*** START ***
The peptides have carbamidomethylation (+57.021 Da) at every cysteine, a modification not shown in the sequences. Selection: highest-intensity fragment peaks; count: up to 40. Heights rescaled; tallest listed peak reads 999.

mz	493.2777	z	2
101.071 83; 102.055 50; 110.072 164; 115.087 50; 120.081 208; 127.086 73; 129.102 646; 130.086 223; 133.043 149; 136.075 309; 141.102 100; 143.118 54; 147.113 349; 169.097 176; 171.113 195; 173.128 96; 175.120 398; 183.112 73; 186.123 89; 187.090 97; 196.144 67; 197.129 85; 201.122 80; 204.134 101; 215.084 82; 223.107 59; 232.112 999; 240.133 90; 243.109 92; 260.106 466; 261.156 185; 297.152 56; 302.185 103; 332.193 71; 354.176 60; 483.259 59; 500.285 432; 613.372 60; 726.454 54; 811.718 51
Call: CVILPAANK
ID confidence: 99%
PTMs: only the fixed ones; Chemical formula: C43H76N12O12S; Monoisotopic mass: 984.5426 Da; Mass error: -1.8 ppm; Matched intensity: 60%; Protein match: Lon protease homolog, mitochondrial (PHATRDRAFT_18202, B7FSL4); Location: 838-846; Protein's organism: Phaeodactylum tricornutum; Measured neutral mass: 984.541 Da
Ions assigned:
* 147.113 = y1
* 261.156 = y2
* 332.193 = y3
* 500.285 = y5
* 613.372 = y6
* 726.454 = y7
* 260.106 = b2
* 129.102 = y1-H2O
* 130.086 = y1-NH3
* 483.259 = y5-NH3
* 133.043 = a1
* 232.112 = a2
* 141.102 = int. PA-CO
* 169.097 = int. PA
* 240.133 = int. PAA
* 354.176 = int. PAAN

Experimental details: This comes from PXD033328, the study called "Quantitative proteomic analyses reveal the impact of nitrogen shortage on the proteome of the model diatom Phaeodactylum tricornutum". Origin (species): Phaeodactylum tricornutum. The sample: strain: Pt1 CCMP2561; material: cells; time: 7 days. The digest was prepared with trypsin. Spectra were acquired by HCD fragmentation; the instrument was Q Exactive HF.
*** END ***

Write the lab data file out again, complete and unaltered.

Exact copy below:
The peptides have carbamidomethylation (+57.021 Da) at every cysteine, a modification not shown in the sequences. Selection: highest-intensity fragment peaks; count: up to 40. Heights rescaled; tallest listed peak reads 999.

mz	493.2777	z	2
101.071 83; 102.055 50; 110.072 164; 115.087 50; 120.081 208; 127.086 73; 129.102 646; 130.086 223; 133.043 149; 136.075 309; 141.102 100; 143.118 54; 147.113 349; 169.097 176; 171.113 195; 173.128 96; 175.120 398; 183.112 73; 186.123 89; 187.090 97; 196.144 67; 197.129 85; 201.122 80; 204.134 101; 215.084 82; 223.107 59; 232.112 999; 240.133 90; 243.109 92; 260.106 466; 261.156 185; 297.152 56; 302.185 103; 332.193 71; 354.176 60; 483.259 59; 500.285 432; 613.372 60; 726.454 54; 811.718 51
Call: CVILPAANK
ID confidence: 99%
PTMs: only the fixed ones; Chemical formula: C43H76N12O12S; Monoisotopic mass: 984.5426 Da; Mass error: -1.8 ppm; Matched intensity: 60%; Protein match: Lon protease homolog, mitochondrial (PHATRDRAFT_18202, B7FSL4); Location: 838-846; Protein's organism: Phaeodactylum tricornutum; Measured neutral mass: 984.541 Da
Ions assigned:
* 147.113 = y1
* 261.156 = y2
* 332.193 = y3
* 500.285 = y5
* 613.372 = y6
* 726.454 = y7
* 260.106 = b2
* 129.102 = y1-H2O
* 130.086 = y1-NH3
* 483.259 = y5-NH3
* 133.043 = a1
* 232.112 = a2
* 141.102 = int. PA-CO
* 169.097 = int. PA
* 240.133 = int. PAA
* 354.176 = int. PAAN

Experimental details: This comes from PXD033328, the study called "Quantitative proteomic analyses reveal the impact of nitrogen shortage on the proteome of the model diatom Phaeodactylum tricornutum". Origin (species): Phaeodactylum tricornutum. The sample: strain: Pt1 CCMP2561; material: cells; time: 7 days. The digest was prepared with trypsin. Spectra were acquired by HCD fragmentation; the instrument was Q Exactive HF.